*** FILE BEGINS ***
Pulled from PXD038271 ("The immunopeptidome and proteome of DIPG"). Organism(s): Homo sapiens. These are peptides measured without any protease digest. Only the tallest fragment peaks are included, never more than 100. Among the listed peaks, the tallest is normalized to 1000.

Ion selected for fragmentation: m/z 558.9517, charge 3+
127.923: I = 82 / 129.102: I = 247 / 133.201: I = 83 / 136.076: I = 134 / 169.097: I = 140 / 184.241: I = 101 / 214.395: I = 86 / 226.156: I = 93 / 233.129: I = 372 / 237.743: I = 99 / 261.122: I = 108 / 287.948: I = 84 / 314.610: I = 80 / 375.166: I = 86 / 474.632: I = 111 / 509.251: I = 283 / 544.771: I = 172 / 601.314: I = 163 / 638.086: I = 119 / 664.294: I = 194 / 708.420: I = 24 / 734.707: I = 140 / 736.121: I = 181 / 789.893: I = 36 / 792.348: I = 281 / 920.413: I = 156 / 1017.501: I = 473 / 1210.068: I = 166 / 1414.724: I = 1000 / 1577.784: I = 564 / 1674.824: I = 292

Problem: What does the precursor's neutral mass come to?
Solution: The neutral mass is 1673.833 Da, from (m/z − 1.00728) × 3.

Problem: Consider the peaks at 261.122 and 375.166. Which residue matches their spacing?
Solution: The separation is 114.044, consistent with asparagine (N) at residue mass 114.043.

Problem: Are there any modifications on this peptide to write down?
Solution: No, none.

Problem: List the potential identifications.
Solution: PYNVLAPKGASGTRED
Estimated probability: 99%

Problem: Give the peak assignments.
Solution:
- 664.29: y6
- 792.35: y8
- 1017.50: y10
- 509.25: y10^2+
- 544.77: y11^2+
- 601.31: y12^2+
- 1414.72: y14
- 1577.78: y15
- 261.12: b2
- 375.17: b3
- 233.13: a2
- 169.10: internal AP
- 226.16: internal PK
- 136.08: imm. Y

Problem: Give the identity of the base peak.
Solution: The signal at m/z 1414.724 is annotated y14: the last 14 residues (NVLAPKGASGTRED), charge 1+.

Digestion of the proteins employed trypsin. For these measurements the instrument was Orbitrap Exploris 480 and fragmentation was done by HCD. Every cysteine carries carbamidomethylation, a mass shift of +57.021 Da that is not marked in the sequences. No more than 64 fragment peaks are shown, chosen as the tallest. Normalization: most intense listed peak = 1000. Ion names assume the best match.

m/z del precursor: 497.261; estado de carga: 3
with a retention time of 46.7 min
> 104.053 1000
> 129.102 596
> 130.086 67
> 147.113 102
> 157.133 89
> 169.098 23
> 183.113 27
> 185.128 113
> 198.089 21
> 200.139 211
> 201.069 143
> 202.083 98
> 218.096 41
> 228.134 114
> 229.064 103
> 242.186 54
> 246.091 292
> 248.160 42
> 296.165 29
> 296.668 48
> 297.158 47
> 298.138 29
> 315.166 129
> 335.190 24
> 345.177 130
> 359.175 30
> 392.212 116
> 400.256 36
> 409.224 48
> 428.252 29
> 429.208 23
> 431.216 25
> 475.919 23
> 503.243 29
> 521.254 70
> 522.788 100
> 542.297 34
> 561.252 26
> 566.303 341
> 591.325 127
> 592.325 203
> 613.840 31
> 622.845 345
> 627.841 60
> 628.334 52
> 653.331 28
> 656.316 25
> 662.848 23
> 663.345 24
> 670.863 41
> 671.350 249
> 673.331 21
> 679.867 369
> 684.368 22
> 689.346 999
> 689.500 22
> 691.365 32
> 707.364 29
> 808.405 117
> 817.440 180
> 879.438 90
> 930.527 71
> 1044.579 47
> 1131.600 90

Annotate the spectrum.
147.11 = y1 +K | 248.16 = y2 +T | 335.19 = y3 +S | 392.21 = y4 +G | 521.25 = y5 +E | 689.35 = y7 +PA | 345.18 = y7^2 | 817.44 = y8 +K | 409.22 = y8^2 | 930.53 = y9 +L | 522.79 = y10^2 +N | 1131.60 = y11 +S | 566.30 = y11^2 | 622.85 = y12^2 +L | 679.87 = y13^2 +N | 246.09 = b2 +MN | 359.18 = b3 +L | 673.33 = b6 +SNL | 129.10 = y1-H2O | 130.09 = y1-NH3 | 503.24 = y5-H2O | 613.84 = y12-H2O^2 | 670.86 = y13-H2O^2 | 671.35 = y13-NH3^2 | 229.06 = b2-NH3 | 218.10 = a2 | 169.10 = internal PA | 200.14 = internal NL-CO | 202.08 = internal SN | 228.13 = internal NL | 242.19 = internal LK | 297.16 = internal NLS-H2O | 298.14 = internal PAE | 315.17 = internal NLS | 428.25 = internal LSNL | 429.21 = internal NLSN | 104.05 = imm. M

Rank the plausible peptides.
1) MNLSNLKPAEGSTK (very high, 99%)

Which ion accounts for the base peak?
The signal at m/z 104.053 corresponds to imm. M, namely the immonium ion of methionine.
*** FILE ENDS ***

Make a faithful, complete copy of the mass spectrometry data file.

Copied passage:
Pulled from PXD038271 ("The immunopeptidome and proteome of DIPG"). Organism(s): Homo sapiens. These are peptides measured without any protease digest. Only the tallest fragment peaks are included, never more than 100. Among the listed peaks, the tallest is normalized to 1000.

Ion selected for fragmentation: m/z 558.9517, charge 3+
127.923: I = 82 / 129.102: I = 247 / 133.201: I = 83 / 136.076: I = 134 / 169.097: I = 140 / 184.241: I = 101 / 214.395: I = 86 / 226.156: I = 93 / 233.129: I = 372 / 237.743: I = 99 / 261.122: I = 108 / 287.948: I = 84 / 314.610: I = 80 / 375.166: I = 86 / 474.632: I = 111 / 509.251: I = 283 / 544.771: I = 172 / 601.314: I = 163 / 638.086: I = 119 / 664.294: I = 194 / 708.420: I = 24 / 734.707: I = 140 / 736.121: I = 181 / 789.893: I = 36 / 792.348: I = 281 / 920.413: I = 156 / 1017.501: I = 473 / 1210.068: I = 166 / 1414.724: I = 1000 / 1577.784: I = 564 / 1674.824: I = 292

Problem: What does the precursor's neutral mass come to?
Solution: The neutral mass is 1673.833 Da, from (m/z − 1.00728) × 3.

Problem: Consider the peaks at 261.122 and 375.166. Which residue matches their spacing?
Solution: The separation is 114.044, consistent with asparagine (N) at residue mass 114.043.

Problem: Are there any modifications on this peptide to write down?
Solution: No, none.

Problem: List the potential identifications.
Solution: PYNVLAPKGASGTRED
Estimated probability: 99%

Problem: Give the peak assignments.
Solution:
- 664.29: y6
- 792.35: y8
- 1017.50: y10
- 509.25: y10^2+
- 544.77: y11^2+
- 601.31: y12^2+
- 1414.72: y14
- 1577.78: y15
- 261.12: b2
- 375.17: b3
- 233.13: a2
- 169.10: internal AP
- 226.16: internal PK
- 136.08: imm. Y

Problem: Give the identity of the base peak.
Solution: The signal at m/z 1414.724 is annotated y14: the last 14 residues (NVLAPKGASGTRED), charge 1+.

Digestion of the proteins employed trypsin. For these measurements the instrument was Orbitrap Exploris 480 and fragmentation was done by HCD. Every cysteine carries carbamidomethylation, a mass shift of +57.021 Da that is not marked in the sequences. No more than 64 fragment peaks are shown, chosen as the tallest. Normalization: most intense listed peak = 1000. Ion names assume the best match.

m/z del precursor: 497.261; estado de carga: 3
with a retention time of 46.7 min
> 104.053 1000
> 129.102 596
> 130.086 67
> 147.113 102
> 157.133 89
> 169.098 23
> 183.113 27
> 185.128 113
> 198.089 21
> 200.139 211
> 201.069 143
> 202.083 98
> 218.096 41
> 228.134 114
> 229.064 103
> 242.186 54
> 246.091 292
> 248.160 42
> 296.165 29
> 296.668 48
> 297.158 47
> 298.138 29
> 315.166 129
> 335.190 24
> 345.177 130
> 359.175 30
> 392.212 116
> 400.256 36
> 409.224 48
> 428.252 29
> 429.208 23
> 431.216 25
> 475.919 23
> 503.243 29
> 521.254 70
> 522.788 100
> 542.297 34
> 561.252 26
> 566.303 341
> 591.325 127
> 592.325 203
> 613.840 31
> 622.845 345
> 627.841 60
> 628.334 52
> 653.331 28
> 656.316 25
> 662.848 23
> 663.345 24
> 670.863 41
> 671.350 249
> 673.331 21
> 679.867 369
> 684.368 22
> 689.346 999
> 689.500 22
> 691.365 32
> 707.364 29
> 808.405 117
> 817.440 180
> 879.438 90
> 930.527 71
> 1044.579 47
> 1131.600 90

Annotate the spectrum.
147.11 = y1 +K | 248.16 = y2 +T | 335.19 = y3 +S | 392.21 = y4 +G | 521.25 = y5 +E | 689.35 = y7 +PA | 345.18 = y7^2 | 817.44 = y8 +K | 409.22 = y8^2 | 930.53 = y9 +L | 522.79 = y10^2 +N | 1131.60 = y11 +S | 566.30 = y11^2 | 622.85 = y12^2 +L | 679.87 = y13^2 +N | 246.09 = b2 +MN | 359.18 = b3 +L | 673.33 = b6 +SNL | 129.10 = y1-H2O | 130.09 = y1-NH3 | 503.24 = y5-H2O | 613.84 = y12-H2O^2 | 670.86 = y13-H2O^2 | 671.35 = y13-NH3^2 | 229.06 = b2-NH3 | 218.10 = a2 | 169.10 = internal PA | 200.14 = internal NL-CO | 202.08 = internal SN | 228.13 = internal NL | 242.19 = internal LK | 297.16 = internal NLS-H2O | 298.14 = internal PAE | 315.17 = internal NLS | 428.25 = internal LSNL | 429.21 = internal NLSN | 104.05 = imm. M

Rank the plausible peptides.
1) MNLSNLKPAEGSTK (very high, 99%)

Which ion accounts for the base peak?
The signal at m/z 104.053 corresponds to imm. M, namely the immonium ion of methionine.